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Europe’s affluent rocked by recession as retirement gap emerges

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Across Europe three in four affluent investors (75%) say they have been negatively impacted by the economic instability of the last few years – with more than one in five (21%) concerned they will now have to put back retirement and work longer than they had planned to – according to new research from Schroders.

At a time when there has been wide-ranging industry scrutiny over the impact of the economic downturn on mid to lower income households, the new research dispels any notion that people of moderate affluence have been immune to the recession. In contrast, millions of affluent investors across Europe share a feeling of pressure, are worse off, and face the need to take positive steps to rebuild their retirement plans.

The Schroders “European Wealth Index” research examines the financial outlook and investment attitudes of a representative sample of affluent consumers spanning 10 European counties – those defined as having EUR100,000 investable assets excluding their home. In the first of a series of reports, Schroders asked a representative sample of more than 1,400 affluent investors how they had been affected by the economic instability of the last three years and what their primary investment concerns were.

Across the 10 European countries surveyed, the vast majority of respondents said they had been negatively impacted by economic stability, with people in Italy (93%), France (89%), Spain (88%), and Switzerland (81%) the most likely to claim negative impact. Whilst people in Sweden, the UK and Austria claimed to be the least affected, the figure for negative impact never fell below 69%.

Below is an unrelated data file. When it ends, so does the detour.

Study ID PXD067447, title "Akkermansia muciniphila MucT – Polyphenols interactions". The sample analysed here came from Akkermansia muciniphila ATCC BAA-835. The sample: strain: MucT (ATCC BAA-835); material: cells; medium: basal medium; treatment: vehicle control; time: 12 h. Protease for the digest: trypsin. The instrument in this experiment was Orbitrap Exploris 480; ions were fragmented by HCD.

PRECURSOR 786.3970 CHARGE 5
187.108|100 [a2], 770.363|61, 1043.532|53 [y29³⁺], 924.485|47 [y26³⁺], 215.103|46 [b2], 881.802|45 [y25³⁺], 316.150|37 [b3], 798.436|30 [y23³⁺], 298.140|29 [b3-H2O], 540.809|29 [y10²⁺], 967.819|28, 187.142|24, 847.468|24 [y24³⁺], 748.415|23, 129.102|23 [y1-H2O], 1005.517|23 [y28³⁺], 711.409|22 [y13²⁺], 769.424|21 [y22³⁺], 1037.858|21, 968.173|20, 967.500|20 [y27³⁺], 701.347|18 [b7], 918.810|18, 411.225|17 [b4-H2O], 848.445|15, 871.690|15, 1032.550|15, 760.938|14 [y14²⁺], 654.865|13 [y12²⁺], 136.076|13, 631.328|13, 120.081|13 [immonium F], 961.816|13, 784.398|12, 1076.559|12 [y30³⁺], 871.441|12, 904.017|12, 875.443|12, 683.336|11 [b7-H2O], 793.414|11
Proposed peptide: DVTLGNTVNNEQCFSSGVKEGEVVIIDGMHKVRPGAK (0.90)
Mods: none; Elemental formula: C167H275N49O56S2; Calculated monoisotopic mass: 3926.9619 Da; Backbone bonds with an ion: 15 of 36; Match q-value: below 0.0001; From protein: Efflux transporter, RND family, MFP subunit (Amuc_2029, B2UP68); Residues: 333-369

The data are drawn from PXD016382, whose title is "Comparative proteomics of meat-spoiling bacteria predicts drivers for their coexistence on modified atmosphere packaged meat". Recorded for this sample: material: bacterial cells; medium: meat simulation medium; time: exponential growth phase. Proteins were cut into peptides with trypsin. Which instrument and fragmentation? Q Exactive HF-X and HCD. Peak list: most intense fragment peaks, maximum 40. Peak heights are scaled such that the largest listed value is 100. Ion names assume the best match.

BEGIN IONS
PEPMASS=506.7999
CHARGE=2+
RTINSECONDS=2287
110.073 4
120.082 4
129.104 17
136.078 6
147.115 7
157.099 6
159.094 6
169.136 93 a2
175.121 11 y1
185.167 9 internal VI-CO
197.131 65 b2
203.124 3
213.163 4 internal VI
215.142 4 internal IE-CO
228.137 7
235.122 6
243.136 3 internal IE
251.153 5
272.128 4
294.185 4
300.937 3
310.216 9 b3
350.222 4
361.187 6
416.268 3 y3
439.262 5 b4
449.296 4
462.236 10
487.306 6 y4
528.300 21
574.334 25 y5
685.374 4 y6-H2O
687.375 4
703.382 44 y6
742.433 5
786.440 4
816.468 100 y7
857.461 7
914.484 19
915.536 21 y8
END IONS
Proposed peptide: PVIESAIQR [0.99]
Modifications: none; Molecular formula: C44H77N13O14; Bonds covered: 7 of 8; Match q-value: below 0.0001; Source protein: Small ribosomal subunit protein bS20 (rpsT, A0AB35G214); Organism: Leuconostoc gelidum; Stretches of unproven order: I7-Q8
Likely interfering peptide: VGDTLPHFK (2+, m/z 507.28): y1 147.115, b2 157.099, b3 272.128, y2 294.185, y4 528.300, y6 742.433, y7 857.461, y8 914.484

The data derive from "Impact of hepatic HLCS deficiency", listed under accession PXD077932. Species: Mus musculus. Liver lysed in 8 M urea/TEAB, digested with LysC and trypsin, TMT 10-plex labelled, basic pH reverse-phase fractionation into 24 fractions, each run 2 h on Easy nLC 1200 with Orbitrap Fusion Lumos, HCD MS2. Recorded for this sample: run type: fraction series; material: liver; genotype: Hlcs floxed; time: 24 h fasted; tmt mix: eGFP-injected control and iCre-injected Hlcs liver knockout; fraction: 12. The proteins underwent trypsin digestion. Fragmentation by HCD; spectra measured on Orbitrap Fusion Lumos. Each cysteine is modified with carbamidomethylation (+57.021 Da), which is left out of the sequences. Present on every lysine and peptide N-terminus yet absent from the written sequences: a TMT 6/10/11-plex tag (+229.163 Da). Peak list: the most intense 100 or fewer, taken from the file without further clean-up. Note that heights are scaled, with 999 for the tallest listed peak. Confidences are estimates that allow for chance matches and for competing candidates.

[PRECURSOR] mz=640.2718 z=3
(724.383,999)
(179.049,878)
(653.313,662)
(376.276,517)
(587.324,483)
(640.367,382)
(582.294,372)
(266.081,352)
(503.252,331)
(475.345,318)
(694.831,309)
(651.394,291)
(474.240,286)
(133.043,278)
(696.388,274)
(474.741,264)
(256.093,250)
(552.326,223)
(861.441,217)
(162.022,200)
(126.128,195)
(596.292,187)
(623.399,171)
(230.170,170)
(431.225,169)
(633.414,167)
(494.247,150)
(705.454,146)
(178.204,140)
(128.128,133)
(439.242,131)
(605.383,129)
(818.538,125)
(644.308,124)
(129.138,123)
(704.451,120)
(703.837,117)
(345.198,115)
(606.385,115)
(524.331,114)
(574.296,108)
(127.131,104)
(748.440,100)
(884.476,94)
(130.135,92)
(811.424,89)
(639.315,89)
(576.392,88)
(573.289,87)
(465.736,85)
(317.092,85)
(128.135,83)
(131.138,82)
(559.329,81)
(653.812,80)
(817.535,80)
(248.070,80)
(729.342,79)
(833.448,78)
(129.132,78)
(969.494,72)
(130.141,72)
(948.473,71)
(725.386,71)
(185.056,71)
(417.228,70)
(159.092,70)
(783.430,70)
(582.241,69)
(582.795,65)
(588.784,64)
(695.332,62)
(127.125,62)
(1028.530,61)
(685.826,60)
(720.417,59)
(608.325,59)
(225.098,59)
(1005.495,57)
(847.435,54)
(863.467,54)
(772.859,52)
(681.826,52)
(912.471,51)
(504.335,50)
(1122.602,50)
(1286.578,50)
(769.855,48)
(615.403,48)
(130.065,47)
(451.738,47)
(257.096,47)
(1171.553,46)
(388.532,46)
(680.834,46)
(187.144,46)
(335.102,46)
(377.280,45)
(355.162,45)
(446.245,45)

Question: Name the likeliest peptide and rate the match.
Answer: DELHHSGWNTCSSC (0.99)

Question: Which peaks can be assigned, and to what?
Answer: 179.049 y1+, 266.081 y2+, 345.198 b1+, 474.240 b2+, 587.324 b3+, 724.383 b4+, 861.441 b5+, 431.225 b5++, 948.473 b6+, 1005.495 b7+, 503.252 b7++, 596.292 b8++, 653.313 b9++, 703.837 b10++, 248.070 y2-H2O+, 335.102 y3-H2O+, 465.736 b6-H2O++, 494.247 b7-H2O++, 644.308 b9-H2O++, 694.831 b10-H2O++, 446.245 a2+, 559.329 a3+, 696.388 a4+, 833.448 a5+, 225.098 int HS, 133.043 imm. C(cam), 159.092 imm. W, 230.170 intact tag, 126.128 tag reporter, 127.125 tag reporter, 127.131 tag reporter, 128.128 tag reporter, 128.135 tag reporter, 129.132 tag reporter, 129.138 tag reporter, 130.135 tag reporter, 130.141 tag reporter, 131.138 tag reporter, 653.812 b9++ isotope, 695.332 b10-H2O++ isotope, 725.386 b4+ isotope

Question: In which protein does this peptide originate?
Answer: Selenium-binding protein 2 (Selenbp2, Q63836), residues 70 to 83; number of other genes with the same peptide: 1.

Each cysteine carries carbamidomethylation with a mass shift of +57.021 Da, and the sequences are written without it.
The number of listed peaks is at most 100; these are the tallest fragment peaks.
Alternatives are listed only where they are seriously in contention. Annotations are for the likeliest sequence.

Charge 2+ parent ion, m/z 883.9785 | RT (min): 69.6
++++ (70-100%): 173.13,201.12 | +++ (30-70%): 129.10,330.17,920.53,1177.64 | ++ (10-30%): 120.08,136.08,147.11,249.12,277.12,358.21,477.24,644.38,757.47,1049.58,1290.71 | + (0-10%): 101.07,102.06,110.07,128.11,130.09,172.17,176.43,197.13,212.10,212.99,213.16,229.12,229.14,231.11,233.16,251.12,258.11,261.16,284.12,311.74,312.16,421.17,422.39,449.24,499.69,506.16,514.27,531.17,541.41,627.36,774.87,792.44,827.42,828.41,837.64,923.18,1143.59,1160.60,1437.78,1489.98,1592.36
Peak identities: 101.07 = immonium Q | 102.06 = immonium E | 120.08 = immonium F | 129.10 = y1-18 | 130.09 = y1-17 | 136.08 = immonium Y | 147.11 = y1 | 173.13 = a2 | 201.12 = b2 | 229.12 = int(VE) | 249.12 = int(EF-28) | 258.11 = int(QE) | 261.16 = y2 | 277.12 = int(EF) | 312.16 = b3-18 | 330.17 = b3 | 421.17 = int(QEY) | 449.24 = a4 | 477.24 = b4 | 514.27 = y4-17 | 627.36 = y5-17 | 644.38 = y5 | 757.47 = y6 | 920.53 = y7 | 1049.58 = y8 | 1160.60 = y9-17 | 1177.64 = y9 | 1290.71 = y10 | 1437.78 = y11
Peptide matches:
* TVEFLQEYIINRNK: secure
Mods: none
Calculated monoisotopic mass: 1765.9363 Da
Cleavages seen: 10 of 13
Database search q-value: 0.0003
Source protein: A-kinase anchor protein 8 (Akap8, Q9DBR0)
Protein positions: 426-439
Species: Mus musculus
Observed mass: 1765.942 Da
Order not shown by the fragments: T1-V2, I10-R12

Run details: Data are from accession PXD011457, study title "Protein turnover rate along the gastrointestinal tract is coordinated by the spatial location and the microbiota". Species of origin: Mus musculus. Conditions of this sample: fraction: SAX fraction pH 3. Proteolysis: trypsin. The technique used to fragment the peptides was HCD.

The top stated impact of economic uncertainty was that respondents feared their investments and pension would no longer provide them with the standard of living they had hoped for in retirement. This was the top concern in six of the 10 countries surveyed (Germany 41%, Italy 39%, Spain 38%, Austria 30%, Sweden 29% and Belgium 26%) and was the biggest concern for Europe as a whole (29%). Significantly, in eight of the countries surveyed, investors had gone beyond simply noticing their pension pot had shrunk (24%) and were more likely to be working out the true impact it would have on their future standard of living.

More than one in five people (21%) were concerned they will have to delay their planned retirement age and work for more years than they had intended. This fear topped the list of concerns in Spain (38%) and was also prevalent in France (36%), Italy (33%), and Germany (27%). Conversely, people in Sweden and the UK were least likely to express concern about putting back retirement (16% and 12% respectively) – even though their biggest two worries were a shrinking pension pot and having a lower standard of living in retirement.